The Brothers Jarman maintain a taut, propulsive sound. There’s no let up at all, and even the more melodic entries maintain a considerable amount of swagger and sway.
Does every album have to be a classic? Minor pleasures are still pleasures, at the end of the day.
The Popguns are an archetypal '80s/'90s Brit indie band who, although they can knock out a passable tune, lack the inspiration or adventure to stray any distance from their fixed musical roots.
Monday, March 23 2015
Superman reveals his identity and spends a day without his powers, but he still finds a way to be a heroic ideal.
Disorder doesn't know how to balance its gameplay with its story or its art with its gameplay. It's a game whose individual pieces work well on their own, but when mixed together, they only break what was in the beginning a pretty fun game.
This is Deepti Kapoor’s time to paint a picture of India that no one has the nerve to do anymore.
For every powerful moment, there is a scene that lacks force and overstays its welcome.
Americana legend James McMurtry is fiery, opinionated, and smart as a whip. His latest (accidental) endeavor: Occupy spokesman.
Rope of Sand, Dark City, and Union Station each extend the shadowy reach of film noir.
With one album Radiohead left an impressive music video legacy, one that would extend to later masterpieces such as OK Computer.
The Identical is as egregious a cinematic misfire as could be imagined, bumbling its message, its music, and even in its spiritual intent during its ingratiating 107 minutes.
Even though Courtney Barnett has tightened and punched up her sound, her songwriting still gets stuck in your head because she gets lost in her own imagination.
UK Next Big Indie Thing loves Pavement, whispering, on US reissue of 2014 debut.
The stories in Subtly Worded are lost gems from Russia's wacky past.
Modern jazz's legendary drummer Jack DeJohnette assembles a post-bop dream team from hell.
Americana cult favorite Shakey Graves whets the appetite of his fans with the pleasantly surprising release of the Nobody's Fool EP.
Another confident expression of this couple's quiet command of music and lyrics, Fortune wins us over again.
Friday, March 20 2015
Smashing the hubris of grand space opera against the neonoir of political investigative journalism, it’s only a matter of time until we make the leap to Shakespeare.
If gobbledygook was gold, Insurgent would be Ft. Knox.
Sean Penn tries to better Liam Neeson in the middle-aged ass-kicker action film genre, and fails miserably.
After the back-to-back-to-back brilliance of their previous three albums, a letdown seemed inevitable; amazingly, Ian Anderson & Co. raised the bar, instead.
As Elliot Murphy tells PopMatters, the new reimagining of his 1973 debut Aquashow may be the most profound musical adventure of his 40-plus year career yet.
Much of Nicolas Philibert's La Maison de la Radio is essentially The Office without any jokes.
Skip the self-help books on moving through the grieving process and get this album instead.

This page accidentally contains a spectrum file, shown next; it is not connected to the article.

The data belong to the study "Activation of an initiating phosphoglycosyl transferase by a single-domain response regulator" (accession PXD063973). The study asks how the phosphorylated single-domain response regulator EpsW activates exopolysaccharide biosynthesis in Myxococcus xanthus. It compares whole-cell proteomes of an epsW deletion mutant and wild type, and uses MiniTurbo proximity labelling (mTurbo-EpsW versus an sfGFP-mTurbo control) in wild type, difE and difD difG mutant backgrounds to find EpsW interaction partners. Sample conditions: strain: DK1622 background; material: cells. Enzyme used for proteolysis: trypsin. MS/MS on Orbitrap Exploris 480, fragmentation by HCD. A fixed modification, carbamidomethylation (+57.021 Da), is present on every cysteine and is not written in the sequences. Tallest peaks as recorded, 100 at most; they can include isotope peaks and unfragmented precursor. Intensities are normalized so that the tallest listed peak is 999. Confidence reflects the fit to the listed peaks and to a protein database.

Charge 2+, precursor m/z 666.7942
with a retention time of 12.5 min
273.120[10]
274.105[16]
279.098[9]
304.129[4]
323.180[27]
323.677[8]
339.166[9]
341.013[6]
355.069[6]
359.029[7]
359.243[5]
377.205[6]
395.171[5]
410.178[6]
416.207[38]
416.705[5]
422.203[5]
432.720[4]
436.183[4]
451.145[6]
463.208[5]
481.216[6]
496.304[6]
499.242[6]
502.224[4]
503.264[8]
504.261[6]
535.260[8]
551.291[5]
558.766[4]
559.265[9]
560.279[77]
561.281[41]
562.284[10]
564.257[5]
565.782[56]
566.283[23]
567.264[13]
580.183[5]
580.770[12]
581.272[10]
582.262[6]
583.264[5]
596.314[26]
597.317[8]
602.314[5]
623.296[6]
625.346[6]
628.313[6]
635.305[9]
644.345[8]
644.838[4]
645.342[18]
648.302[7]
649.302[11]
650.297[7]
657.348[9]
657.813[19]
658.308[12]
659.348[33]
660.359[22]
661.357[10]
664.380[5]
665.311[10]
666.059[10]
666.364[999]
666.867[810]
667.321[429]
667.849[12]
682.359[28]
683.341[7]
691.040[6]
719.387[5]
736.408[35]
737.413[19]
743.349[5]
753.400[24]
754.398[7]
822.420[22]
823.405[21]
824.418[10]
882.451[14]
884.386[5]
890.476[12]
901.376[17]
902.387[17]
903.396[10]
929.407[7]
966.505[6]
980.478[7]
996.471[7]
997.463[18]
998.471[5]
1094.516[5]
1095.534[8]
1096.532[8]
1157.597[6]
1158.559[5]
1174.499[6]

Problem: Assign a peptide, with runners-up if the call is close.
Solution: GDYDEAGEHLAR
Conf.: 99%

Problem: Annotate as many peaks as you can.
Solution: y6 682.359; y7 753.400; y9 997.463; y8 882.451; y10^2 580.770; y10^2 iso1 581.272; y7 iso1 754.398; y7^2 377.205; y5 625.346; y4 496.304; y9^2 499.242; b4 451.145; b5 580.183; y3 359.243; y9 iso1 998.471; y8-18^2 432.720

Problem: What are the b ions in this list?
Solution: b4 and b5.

Elliott Murphy heads back to his debut album, "a lost classic" re-recorded and re-interpreted for the modern age.
Alfred Hitchcock's reputation for meticulousness in conceiving his thrillers also extended to his kitchen.
Longley’s greatest strength is her ability to share her emotions while never conceding to whatever adversity comes her way.
El Perro Del Mar's self-titled album has its charms, especially in this expanded edition.
Modern French house pioneer and Yeezus co-producer drops his first solo album after years of remixes and singles. Sadly, the result is far too middling.
Thursday, March 19 2015
Hearing the Pop Group in action in the present day makes you wish bands that are half the Pop Group’s age would try harder.
Arthur Mathew and Matt Berry's sitcom, Toast of London is almost too weird and wonderful to put into words.
Jonny Greenwoods' musical achievements on The Bends represent as far as he was ever going to get by limiting himself to channelling his ideas through his guitar.
This slow, long-winding walk around Paris is a languorous exploration of two lost souls.
Stone Jack Jones bestows upon us the truths of human nature that we are too blind ourselves to see.
Spaces Everywhere shows that staying on their own path has served the Monochrome Set well over time.
Reported reality gives Price’s novel, published under his new crime-genre pen name Harry Brandt, a sharp tang that resonates with the best of his work.
The four discs on So Many Things find the band looking for some sweet spot between a groove the audience can latch onto and the experimentalism that shaped the early '60s period of Coltrane's career.
Richard D. James isn't laying his best cards on the table with this EP, but at least he's staying active.
The literature and cinema of Los Angeles is full of binaries, of twins and alter egos; here is another. On Cahuenga is a double of On Sunset, the same but incredibly different.
In Suiciders, series creator Lee Bermejo gives us an elegant drama of transitions, and in doing this offers perhaps the most innovative mediation on LA itself.
Wednesday, March 18 2015
Spider-Woman #5 is a master class in art and is what seems like the beginning of a fantastic story, set at street level, which is exactly what this character needs.
For better or worse, contemporary scholars in cinema studies spend more time drawing from and debating one another than talking about films.
Swervedriver: "As it goes, the feeling is that it's some of the best material we've ever done. And to be honest I was never in any doubt that we would deliver the goods."
Canada’s hit comedy news program offers a provocative example of the role political satire and popular culture can play in defining and even changing a nation
The message of John Carpenter's Halloween is simple: "Evil is here!" To expect any sequel to enhance that idea is to miss the point.
Robert Altman’s beautiful film reminds us of Van Gogh's genius and provides an intimate portrait of two brothers bound by their love of art.
To Pimp a Butterfly is the result of one man’s sprawling journey, but it’s meant to empower us all to take our own.
Tracker is the sound of Mark Knopfler's consistency catching up with him. Again.
Though it loses some of its spectacle charm in the process, the audio adaptation of Kaki King's guitar showcase still bursts with masterclass talent.
Dying her hair white is sadly analogous to the record as a whole. She sounds quirky for the sake of being quirky.
Calling an album consisting of a dozen original songs traditional may seem strange, but Wood, Wire & Wood surely is. Blake pens story songs about past events and composes instrumentals with roots in an earlier period.
Tuesday, March 17 2015
In Howard the Duck #1, Zdarsky and Quinones get the most important things right. They get Howard right.